One of the most important legislative debates underway this year is whether Oklahoma will fund students, not systems or buildings, as embodied by the language of Senate Bill 1647.
For us, the answer is simple: Oklahoma government should fund students. This legislation has the power to change the lives of thousands of parents and children in Oklahoma by giving them alternatives to schools that do not meet their needs.
The program enables innovative schools such as Cristo Rey to serve more lower-income kids and Positive Tomorrows to serve more homeless kids, as well as enabling the 124 mostly low-cost, non-public schools scattered across the state to serve a critical role in educating our Oklahoma youths — all at a much lower cost to the taxpayer and without doing harm — and in fact enhancing — the critically important public education system.
Let us dispel three false myths about the proposal. First is the myth that this reform takes money from public education. In reality, every single penny now designated to educate children will continue to pay to educate children if this measure becomes law. And the bill only involves money from the state funding formula for education, not local property taxes or federal funds. Whenever a parent chooses to have their child go to a private school, the public school district will still retain all local funding (48% of the educational funding on average statewide) for a student who is no longer there. This constitutes a huge financial windfall for the local school district.
The second myth is that the program helps students from rich or middle-income families more than the poor. The fact is the amount going to the school is based on the state funding formula, which provides a much-greater payment for children from the poorest families. And when money follows a student, the market incentive is perfect for all kinds of schools to be created, especially to serve the poor.
Notably, the average tuition at Oklahoma’s private schools is substantially less than the per-pupil funding provided to public schools, yet the private schools typically produce better outcomes.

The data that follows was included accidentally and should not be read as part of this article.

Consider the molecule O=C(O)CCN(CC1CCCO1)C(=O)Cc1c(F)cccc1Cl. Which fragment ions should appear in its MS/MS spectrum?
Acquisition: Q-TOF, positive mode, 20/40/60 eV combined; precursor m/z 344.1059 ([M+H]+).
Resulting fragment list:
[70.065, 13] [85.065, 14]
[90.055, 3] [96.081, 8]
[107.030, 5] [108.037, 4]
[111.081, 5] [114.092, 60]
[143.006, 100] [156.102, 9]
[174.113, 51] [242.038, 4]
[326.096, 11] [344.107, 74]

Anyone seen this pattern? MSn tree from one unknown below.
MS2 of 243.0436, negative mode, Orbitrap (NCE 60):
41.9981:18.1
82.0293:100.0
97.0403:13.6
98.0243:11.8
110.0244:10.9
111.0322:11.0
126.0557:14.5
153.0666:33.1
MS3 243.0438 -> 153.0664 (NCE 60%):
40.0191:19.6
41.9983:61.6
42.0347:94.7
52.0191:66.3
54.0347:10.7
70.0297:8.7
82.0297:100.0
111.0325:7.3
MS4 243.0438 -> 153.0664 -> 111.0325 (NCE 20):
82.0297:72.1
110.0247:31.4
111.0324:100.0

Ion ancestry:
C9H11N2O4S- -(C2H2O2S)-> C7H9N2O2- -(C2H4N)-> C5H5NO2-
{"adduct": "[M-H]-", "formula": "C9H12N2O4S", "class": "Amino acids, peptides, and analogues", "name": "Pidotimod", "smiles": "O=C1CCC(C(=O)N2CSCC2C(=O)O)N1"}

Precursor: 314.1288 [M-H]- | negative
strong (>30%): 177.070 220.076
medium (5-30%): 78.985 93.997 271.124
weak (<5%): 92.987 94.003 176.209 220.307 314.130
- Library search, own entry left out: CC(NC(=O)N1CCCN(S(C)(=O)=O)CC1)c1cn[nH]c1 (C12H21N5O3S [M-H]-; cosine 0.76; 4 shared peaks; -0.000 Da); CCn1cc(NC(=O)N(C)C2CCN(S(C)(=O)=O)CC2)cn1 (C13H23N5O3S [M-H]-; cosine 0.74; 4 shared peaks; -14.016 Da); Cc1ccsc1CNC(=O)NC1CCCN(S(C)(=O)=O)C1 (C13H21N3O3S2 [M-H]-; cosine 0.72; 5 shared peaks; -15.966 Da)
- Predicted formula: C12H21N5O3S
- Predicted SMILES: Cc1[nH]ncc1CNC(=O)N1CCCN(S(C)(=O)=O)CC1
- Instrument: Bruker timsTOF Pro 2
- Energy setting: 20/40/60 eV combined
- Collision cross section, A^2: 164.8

The third myth is that the program is only for parents and kids living in larger communities. The fact is 86% of Oklahoma K-12 students live within 30 minutes of the 124 private schools located in 25 counties. And that is before this bill incentivizes the creation of many more schools that can meet the needs of Oklahoma parents for their children.
A critical point is that competition breeds innovation and excellence in both public and private education better than monopolies. The program is voluntary. It is the parents’ choice. If the public school is meeting the needs of all students, there would be no demand. Numerous studies have been conducted of school-choice programs, and almost all have concluded they improve educational outcomes for students at both public and non-public schools. There is a reason why Florida, with robust school-choice programs, has had the greatest improvement in educational attainment of any state in the country.
Secondly, while we all worry about the values being taught to our children, we rarely hear any solutions. School-choice programs can also help parents instill moral and civic values in the next generation.
It is time to empower all Oklahoma parents to choose the best school for their children. There is simply no valid argument to do otherwise.
Frank Keating served as governor of Oklahoma from 1995 to 2003. Bill Price is a former U.S. Attorney for the Western District of Oklahoma who became nationally famous for investigating government corruption in Oklahoma. MiO’Neal is president emeritus of Oklahoma Christian University.